Monday, January 01, 2018

Question #2 for 2018: Will job creation slow further in 2018?

by Bill McBride on 1/01/2018 01:01:00 PM

Earlier I posted some questions for next year: Ten Economic Questions for 2018. I'm adding some thoughts, and maybe some predictions for each question.

2) Employment: Through November, the economy has added just over 1,900,000 jobs this year, or 174,000 per month. As expected, this was down from the 187 thousand per month in 2016.  Will job creation in 2018 be as strong as in 2017?  Or will job creation be even stronger, like in 2014 or 2015?  Or will job creation slow further in 2018?

For review, here is a table of the annual change in total nonfarm, private and public sector payrolls jobs since 1997.  For total and private employment gains, 2014 and 2015 were the best years since the '90s, however it appears job growth peaked in 2014.

Change in Payroll Jobs per Year (000s)
Total, NonfarmPrivatePublic
19973,4083,213195
19983,0472,734313
19993,1802,719461
20001,9501,686264
2001-1,727-2,278551
2002-500-733233
2003115157-42
20042,0401,893147
20052,5152,329186
20062,0921,883209
20071,147859288
2008-3,567-3,747180
2009-5,068-4,994-74
20101,0611,277-216
20112,0912,403-312
20122,1422,209-67
20132,3022,370-68
20142,9982,871127
20152,7132,561152
20162,2402,039201
201712,0712,02447
12017 is Year-over-year job gains through November

The good news is the economy still has solid momentum heading into 2018.

The bad news - for job growth - is that a combination of demographics and a labor market nearing full employment suggests fewer jobs will be added in 2018.  Hopefully that will be good news for wages.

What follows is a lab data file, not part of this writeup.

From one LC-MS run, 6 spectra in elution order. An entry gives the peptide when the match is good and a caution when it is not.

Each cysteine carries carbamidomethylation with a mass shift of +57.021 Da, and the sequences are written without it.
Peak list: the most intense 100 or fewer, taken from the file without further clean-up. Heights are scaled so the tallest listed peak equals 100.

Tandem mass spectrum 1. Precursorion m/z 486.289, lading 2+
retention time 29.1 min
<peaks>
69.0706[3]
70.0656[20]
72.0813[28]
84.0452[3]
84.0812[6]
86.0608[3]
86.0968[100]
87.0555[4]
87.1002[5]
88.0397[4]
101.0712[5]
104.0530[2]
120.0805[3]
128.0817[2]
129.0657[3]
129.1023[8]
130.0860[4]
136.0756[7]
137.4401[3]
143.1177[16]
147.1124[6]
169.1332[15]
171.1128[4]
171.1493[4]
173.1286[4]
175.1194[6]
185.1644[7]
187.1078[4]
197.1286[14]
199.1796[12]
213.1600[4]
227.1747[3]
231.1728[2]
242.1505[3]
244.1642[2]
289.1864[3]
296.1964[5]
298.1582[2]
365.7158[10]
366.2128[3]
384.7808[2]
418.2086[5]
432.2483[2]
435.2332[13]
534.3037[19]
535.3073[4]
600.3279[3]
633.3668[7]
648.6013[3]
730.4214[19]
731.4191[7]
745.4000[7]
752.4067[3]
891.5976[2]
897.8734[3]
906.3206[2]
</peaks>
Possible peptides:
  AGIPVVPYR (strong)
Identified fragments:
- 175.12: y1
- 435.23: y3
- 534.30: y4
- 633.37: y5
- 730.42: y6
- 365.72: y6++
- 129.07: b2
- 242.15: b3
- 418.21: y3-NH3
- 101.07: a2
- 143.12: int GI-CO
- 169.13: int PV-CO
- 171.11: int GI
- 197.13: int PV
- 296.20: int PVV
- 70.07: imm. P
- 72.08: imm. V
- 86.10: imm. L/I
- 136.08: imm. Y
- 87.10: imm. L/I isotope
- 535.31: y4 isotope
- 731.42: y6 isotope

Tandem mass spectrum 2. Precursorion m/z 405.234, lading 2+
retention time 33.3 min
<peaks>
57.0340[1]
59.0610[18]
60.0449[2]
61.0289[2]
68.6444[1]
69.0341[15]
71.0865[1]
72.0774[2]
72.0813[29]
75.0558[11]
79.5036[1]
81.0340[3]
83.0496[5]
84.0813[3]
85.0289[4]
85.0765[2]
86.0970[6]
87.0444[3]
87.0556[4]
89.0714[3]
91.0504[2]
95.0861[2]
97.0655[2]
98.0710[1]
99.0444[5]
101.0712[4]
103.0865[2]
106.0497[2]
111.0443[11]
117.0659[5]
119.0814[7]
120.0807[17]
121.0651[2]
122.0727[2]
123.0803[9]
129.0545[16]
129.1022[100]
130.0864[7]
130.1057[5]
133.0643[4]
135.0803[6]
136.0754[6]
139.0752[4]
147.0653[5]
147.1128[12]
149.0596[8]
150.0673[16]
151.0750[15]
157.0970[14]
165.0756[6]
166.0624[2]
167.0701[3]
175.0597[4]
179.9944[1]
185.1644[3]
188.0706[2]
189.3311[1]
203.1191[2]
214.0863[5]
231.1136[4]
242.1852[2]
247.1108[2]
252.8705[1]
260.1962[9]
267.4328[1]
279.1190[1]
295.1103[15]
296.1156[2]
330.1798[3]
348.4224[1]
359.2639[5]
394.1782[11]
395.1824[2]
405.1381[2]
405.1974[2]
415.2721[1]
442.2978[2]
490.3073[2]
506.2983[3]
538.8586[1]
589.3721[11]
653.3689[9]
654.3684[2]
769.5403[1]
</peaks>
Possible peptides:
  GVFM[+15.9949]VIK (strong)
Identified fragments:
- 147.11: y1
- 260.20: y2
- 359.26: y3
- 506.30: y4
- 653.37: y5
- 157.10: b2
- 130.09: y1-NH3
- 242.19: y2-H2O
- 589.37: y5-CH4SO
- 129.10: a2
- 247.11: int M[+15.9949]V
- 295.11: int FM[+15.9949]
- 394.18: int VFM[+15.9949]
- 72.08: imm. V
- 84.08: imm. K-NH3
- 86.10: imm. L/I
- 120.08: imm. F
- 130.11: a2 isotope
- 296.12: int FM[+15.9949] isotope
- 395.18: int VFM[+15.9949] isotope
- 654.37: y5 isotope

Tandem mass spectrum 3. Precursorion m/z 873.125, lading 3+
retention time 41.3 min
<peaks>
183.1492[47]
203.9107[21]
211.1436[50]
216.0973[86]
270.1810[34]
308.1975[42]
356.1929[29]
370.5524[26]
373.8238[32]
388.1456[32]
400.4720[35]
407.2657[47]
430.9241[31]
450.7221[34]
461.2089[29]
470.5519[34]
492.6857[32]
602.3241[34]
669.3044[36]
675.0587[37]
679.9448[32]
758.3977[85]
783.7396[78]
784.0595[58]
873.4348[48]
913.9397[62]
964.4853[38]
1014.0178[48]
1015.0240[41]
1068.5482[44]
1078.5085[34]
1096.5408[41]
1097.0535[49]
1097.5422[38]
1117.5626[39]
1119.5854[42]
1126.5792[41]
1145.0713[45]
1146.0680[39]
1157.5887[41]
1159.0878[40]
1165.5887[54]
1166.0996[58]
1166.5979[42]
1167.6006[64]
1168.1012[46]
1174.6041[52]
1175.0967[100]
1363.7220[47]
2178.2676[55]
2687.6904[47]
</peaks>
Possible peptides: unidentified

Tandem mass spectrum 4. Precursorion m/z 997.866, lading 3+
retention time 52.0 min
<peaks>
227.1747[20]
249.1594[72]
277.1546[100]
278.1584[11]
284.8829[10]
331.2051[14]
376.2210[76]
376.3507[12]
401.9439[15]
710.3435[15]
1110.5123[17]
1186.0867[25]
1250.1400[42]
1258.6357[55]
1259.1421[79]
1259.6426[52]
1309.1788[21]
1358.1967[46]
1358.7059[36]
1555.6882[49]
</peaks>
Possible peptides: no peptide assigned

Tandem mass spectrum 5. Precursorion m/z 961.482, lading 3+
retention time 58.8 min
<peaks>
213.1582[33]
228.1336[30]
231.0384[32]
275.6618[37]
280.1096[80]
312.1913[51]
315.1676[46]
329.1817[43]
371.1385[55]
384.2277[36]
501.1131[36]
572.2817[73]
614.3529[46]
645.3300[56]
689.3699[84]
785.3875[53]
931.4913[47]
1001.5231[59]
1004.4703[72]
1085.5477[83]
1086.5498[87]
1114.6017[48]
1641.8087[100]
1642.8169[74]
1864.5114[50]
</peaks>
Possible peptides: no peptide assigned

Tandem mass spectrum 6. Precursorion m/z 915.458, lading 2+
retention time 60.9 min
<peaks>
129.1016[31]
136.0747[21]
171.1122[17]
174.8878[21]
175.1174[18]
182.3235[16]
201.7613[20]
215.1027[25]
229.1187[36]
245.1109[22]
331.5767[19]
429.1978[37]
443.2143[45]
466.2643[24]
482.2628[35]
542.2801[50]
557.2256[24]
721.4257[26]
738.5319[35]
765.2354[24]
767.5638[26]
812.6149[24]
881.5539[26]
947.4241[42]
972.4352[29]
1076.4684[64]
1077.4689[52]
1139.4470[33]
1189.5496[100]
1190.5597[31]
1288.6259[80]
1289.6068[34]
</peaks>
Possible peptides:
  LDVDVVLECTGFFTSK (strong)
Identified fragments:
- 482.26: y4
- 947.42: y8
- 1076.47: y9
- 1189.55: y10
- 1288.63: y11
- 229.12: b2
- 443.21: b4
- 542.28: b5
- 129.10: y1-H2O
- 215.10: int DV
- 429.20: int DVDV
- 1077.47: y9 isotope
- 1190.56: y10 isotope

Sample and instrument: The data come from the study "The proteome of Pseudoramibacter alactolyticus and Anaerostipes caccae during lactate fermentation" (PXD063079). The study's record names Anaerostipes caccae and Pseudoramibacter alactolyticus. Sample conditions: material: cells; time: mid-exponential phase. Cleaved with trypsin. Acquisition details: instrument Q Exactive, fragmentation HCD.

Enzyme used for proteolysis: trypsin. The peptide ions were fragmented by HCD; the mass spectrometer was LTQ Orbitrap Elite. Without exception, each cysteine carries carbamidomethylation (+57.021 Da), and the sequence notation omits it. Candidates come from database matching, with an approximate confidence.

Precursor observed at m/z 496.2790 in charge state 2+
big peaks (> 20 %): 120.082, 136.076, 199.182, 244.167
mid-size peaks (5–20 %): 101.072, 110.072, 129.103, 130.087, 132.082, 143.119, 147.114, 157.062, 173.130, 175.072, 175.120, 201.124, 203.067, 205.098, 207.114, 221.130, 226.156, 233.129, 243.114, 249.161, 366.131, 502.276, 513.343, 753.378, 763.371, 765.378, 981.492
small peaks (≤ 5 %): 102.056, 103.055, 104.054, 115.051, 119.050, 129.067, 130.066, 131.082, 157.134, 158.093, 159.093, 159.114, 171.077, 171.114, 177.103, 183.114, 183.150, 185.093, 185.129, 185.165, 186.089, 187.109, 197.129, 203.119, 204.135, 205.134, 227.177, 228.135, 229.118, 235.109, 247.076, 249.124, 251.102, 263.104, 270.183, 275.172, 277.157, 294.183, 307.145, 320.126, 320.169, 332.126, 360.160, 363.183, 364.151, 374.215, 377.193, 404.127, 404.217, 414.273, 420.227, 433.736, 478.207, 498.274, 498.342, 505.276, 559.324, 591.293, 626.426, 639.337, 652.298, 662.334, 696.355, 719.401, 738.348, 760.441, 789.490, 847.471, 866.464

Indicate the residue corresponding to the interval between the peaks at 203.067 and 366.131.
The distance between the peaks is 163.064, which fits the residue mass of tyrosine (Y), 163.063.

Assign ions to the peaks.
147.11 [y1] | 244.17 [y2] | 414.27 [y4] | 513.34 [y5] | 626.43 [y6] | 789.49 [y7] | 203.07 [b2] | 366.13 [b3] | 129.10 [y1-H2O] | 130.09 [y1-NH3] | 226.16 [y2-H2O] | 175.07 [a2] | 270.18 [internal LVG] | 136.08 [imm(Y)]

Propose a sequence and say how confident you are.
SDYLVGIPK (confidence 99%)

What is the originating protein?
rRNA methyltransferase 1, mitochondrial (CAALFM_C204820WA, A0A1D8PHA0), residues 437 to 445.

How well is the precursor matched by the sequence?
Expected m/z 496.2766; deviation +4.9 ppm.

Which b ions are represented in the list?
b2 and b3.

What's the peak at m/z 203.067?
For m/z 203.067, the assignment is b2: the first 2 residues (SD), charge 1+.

Note: There has been a large migration of families and workers from Puerto Rico to the mainland U.S., and that has increased the U.S. labor force.

Too many people compare to the '80s and '90s, without thinking about changing demographics. The prime working age population (25 to 54 years old) was growing 2.2% per year in the '80s, and 1.3% per year in the '90s. The prime working age population has actually declined slightly this decade. Note: The prime working age population is now growing slowly again, and growth will pick up the 2020s.

The second table shows the change in construction and manufacturing payrolls starting in 2006.

Construction Jobs (000s)Manufacturing (000s)
2006152-178
2007-195-269
2008-789-896
2009-1,047-1,375
2010-187120
2011144207
2012113158
2013209126
2014359208
201533668
2016155-16
20171184189
12017 is Year-over-year job gains through November

Energy related construction and manufacturing hiring increased in 2017, and will probably increase further in 2018 since oil prices have increased.  However, for manufacturing, there will probably be little or no growth in the auto sector in 2018.

So my forecast is for gains of around 150,000 to 167,000 payroll jobs per month in 2018 (about 1.8 million to 2.0 million year-over-year) .  Lower than in 2017, but another solid year for employment gains given current demographics.

Here are the Ten Economic Questions for 2018 and a few predictions:

Question #1 for 2018: How much will the economy grow in 2018?
Question #2 for 2018: Will job creation slow further in 2018?
Question #3 for 2018: What will the unemployment rate be in December 2018?
Question #4 for 2018: Will the core inflation rate rise in 2018? Will too much inflation be a concern in 2018?
Question #5 for 2018: Will the Fed raise rates in 2018, and if so, by how much?
Question #6 for 2018: How much will wages increase in 2018?
Question #7 for 2018: How much will Residential Investment increase?
Question #8 for 2018: What will happen with house prices in 2018?
Question #9 for 2018: Will housing inventory increase or decrease in 2018?
Question #10 for 2018: Will the New Tax Law impact Home Sales, Inventory, and Price Growth in Certain States?